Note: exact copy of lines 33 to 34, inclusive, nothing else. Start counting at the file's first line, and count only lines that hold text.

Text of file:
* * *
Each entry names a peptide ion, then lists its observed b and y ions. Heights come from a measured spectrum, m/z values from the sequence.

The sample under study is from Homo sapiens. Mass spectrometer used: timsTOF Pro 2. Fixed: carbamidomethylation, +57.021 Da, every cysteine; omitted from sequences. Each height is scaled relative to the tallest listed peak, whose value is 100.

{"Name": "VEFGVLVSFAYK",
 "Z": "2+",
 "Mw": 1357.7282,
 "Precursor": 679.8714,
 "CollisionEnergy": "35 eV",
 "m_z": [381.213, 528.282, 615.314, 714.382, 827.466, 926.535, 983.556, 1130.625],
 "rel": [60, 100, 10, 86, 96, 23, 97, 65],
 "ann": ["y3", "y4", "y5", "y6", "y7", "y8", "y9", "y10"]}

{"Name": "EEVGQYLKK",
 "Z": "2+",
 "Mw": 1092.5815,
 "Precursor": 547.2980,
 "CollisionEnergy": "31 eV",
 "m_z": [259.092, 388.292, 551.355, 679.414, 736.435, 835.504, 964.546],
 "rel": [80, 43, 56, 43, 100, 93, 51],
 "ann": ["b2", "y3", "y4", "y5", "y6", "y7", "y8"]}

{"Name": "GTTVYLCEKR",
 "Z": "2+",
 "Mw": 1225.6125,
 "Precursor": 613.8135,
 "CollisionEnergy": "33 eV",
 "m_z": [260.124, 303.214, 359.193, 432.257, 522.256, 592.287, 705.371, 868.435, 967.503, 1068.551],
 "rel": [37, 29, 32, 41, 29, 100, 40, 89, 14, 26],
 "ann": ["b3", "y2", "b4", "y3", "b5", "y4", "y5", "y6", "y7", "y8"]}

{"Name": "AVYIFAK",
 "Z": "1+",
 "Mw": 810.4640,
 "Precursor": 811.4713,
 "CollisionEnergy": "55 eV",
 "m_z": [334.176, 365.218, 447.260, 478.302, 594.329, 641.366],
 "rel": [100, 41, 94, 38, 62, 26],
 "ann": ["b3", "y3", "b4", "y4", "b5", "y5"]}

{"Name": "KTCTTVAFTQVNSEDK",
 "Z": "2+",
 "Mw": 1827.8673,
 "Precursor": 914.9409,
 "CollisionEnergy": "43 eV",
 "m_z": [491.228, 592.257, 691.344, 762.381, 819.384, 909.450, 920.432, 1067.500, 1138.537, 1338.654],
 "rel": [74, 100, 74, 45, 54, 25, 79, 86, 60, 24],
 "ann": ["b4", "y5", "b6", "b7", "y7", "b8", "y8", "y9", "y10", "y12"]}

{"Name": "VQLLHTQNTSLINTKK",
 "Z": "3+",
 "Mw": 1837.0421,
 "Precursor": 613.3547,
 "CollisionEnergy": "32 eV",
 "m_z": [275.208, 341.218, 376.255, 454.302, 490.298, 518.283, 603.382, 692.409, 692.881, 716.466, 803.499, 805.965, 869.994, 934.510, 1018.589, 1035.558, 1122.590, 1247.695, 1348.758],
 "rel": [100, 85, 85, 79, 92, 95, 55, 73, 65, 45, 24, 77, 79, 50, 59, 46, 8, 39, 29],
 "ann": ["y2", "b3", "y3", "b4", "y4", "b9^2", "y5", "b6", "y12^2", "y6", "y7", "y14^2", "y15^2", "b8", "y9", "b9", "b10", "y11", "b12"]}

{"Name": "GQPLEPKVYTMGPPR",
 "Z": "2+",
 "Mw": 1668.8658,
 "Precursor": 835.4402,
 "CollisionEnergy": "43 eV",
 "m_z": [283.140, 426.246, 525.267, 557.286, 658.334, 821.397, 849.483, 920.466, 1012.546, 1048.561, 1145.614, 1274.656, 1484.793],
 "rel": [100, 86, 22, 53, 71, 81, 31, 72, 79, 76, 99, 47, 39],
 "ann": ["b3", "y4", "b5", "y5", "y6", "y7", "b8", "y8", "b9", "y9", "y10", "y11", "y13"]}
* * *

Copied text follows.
 "rel": [100, 41, 94, 38, 62, 26],
 "ann": ["b3", "y3", "b4", "y4", "b5", "y5"]}